26 November 2013

Decrease in Run Production Might Be Due to Defense

This is just a short little post today, but I think it raises a decent question in light of comments made my Mark Cuban about how there is no evidence that shows human growth hormone improves athletic performance.  In fact, evidence shows that it has no significant effect on performance and there is also some information developing that shows that therapies using this hormone are unlikely to produce tissue that is functional for an athlete.  In other words, hGH therapies are probably ideal for individuals who simply need to heal as opposed to those who need to heal for athletic competition as well as not for those who used it to reduce down time between cycling of other chemicals.  This really is not much of a surprise because gym rats and athletes have rarely been on the cutting edge for any therapeutical chemical use.  Conventional wisdom tends to think that everything that successful players do must work because the players are successful.  We should recognize this as being absurd.  However, we tend to believe, as a population, in fantastically simple explanations, such as magic pills and treatments devised by non-science majors who have no practical skills beyond taste testing performance supplements.

With this in mind, shouldn't we also consider the possibility that something that has been shown to increase muscle mass and improvement in some forms of athletic events, such as anabolic steroids, might also not have been all that impacting?  A few years back, I noted how we have all of a sudden been treated to an amazing improvement in fastball velocity since around 2007.  Additionally, there also appears to be a relationship between velocity and run environments.  I think that makes sense and should be readily acceptable.

Another consideration I wish to make is this: run environment and appreciation of defensive ability are also linked.

Consider the graph below showing numbers from the American League over the past decade and a half:

How does that relationship work with the run environment?

It actually fits pretty well, which is an impressive thing because errors are a very limited measurement of defensive ability.  In fact, errors are a pretty poor way to measure defensive ability as evidenced by our infamous Rubbermaid Trashcan notion.  That is, such a trashcan would have a 1.000 fielding percentage while also being the worst defender in baseball.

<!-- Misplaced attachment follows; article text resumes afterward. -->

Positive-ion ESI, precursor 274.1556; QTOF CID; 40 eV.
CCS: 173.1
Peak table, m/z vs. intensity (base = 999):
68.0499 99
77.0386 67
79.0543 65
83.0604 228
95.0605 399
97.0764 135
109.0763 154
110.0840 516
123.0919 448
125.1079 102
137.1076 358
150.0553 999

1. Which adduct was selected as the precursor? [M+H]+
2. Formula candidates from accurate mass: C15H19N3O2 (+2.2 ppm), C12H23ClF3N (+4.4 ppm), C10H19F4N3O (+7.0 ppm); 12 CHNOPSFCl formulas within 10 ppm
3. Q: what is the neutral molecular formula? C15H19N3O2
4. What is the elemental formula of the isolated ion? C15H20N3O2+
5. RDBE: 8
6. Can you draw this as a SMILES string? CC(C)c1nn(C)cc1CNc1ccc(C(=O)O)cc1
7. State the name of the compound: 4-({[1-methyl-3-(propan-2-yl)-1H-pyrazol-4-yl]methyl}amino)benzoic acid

Anyway, I think that it is plausible to think that along with increased pitcher velocity that a greater appreciation (or measurement) of defense probably also contributed to the decline in the run environment.  This more and more marginalizes the conventional wisdom of drug testing impacting the game in a very significant way.  As teams began to realize the importance of preventing runs then they began to move away from the pure mashers who produced runs at a significant cost to defense.  At least, that would be the narrative explanation to carry forth this hypothesis.


h2h Corner said...

Not sure if you covered this in other posts on the topic (havent caught up yet), but is there a chance PEDs improve defense more than offense? I.e., someone like a Peralta actually gained improved range and throwing power because of taking substances? So it's not power that PEDs help, but a shortstop's range and ability to throw the ball?

Jon Shepherd said...

Daniel Ho's work on athletic performance is more track and field based, but he found no evidence of any improvement of physical ability other than hurdling. The other non-improvements have been repeated and there have been no further positive results with hurdling. It seems that result was simply a statistical anomaly. Other studies have looked at athleticism and not found anything positive as well.

With that information available, I think we would be hard pressed to assume that PEDs improve defensive performance. It seems that there is a push to find these connections, but those connections remain elusive. Having failed so often at that, researchers more and more consistently are trying not to answer those questions and go where the money is...which is simply detecting metabolites of these compounds for use by sports governing bodies.

h2h Corner said...

Thanks! It just seems so odd that PEDs could improve one thing and not another, but the science seems to be incredibly inconclusive.

Why do you think it's so hard to determine the effects of PEDs?

is it because tehre are so many different things people take? And/or there are so many different inputs into being a great athlete (concentration, hand/eye coordination, endurance, intelligence, etc.) that signalling out effects is impossible?

h2h Corner said...

"and by improve one thing and not another" i dont mean that they actually improve one thing. I moreso mean that people seem so beholden to the idea that PEDs = increased runs, while testing = decreased runs that they're ignoring the idea that if PEDs can improve offensive performance, why can't they improve pitching and defense?

Odd to me how people view this subject.

Jon Shepherd said...

I think it is hard to determine the effects of PEDs primarily because the professional leagues take draconian measures to demonize players who use these types of therapies. It creates a situation where players do not know what they are doing and the league has no idea what it means. That situation likely results in players using substances that do nothing or using substances in a way where it does not help. Additionally, many of these therapies can actually be incredibly healthy to the body.

I think the leagues should be more concerned about player health as opposed to looking good in sound bites.

Jon Shepherd said...

Why do people wish for things to improve in one way, but not others. Narratives. People like stories. Usually, they like stories more than reality.